By Lisa Black, Tribune reporter
12:26 pm, January 7, 2013
A wrongfully convicted man who spent 20 years in prison for rape and battery had a happy final day in court today as Lake County officially dropped the last charge in a case that dates back to 1986.
“I don’t even have any words. I am overwhelmed with joy. It’s finally over,” Bennie Starks said outside the Lake County courthouse this morning, minutes after all the details of dropping the case had been ironed out.
Days into his first term in office last month, Lake County State’s Attorney Mike Nerheim agreed to vacate the final charge of aggravated battery, reversing the course of retired Lake County State’s Attorney Michael Waller.
“For 2½ decades, a dark cloud has shrouded this courthouse,” Starks’ attorney Jed Stone said. “Today a ray of sunlight shines through that cloud because of Mike Nerheim.”
The case has a byzantine history that reaches back to 1986.
Starks, 53, who lives in Chicago, spent 20 years in prison for raping and battering a 69-year-old woman in Waukegan before DNA pointed away from him.
The victim had identified Starks as her attacker, authorities had said his jacket was found near the scene and bite marks on the woman matched him. His attorneys called the dental evidence into question, and he said his jacket had been stolen from him.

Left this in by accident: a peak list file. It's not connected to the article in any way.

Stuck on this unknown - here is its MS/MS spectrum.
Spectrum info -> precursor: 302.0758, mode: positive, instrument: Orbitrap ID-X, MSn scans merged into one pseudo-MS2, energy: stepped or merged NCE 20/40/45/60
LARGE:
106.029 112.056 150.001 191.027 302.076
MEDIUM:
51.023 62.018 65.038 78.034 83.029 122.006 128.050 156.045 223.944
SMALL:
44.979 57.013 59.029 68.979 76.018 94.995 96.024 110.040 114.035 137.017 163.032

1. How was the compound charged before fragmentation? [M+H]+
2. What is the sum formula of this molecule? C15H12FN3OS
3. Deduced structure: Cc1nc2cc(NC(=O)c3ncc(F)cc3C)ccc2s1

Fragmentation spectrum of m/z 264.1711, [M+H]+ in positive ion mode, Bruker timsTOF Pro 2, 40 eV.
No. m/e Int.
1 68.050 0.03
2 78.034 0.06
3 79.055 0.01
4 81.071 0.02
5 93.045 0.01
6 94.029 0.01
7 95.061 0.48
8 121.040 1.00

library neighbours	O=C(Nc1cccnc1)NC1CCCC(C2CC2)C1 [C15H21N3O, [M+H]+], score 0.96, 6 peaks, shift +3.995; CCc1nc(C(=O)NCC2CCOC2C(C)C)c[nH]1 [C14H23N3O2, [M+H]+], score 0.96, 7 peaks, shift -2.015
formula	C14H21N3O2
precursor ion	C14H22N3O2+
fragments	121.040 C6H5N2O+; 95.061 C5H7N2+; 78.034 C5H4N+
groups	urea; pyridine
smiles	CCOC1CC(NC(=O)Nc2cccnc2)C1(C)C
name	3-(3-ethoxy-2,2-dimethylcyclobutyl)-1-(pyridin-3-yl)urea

He was freed six years ago after DNA evidence indicated the woman had had sex with someone else and appeals judges ordered a new trial. Prosecutors continued to pursue the rape charge against Starks, arguing the woman must have had consensual sex with another man, although she said the opposite at trial.
Prosecutors finally dropped the rape charge in May, but the battery charge survived because it had been split from the rape case by a prior court ruling.
In June, the appeals court ordered Lake County to hold a hearing where Starks’ lawyers could argue for a new trial on the battery charge. Lake County called on appeals judges to reconsider and, when they declined, asked the state Supreme Court for review.
The Illinois Supreme Court declined to do so on Nov. 28, one week before Nerheim said he would end Starks’ prosecution.
“He’s finally cleared his name,” said Lauren Kaeseberg, an attorney who had been working with Starks since 2004 for the Innocence Project, which uses DNA evidence to exonerate people who have been wrongly convicted.
“He’s exonerated in every way … he can move forward … now he can explain a 25-year gap in his work history.”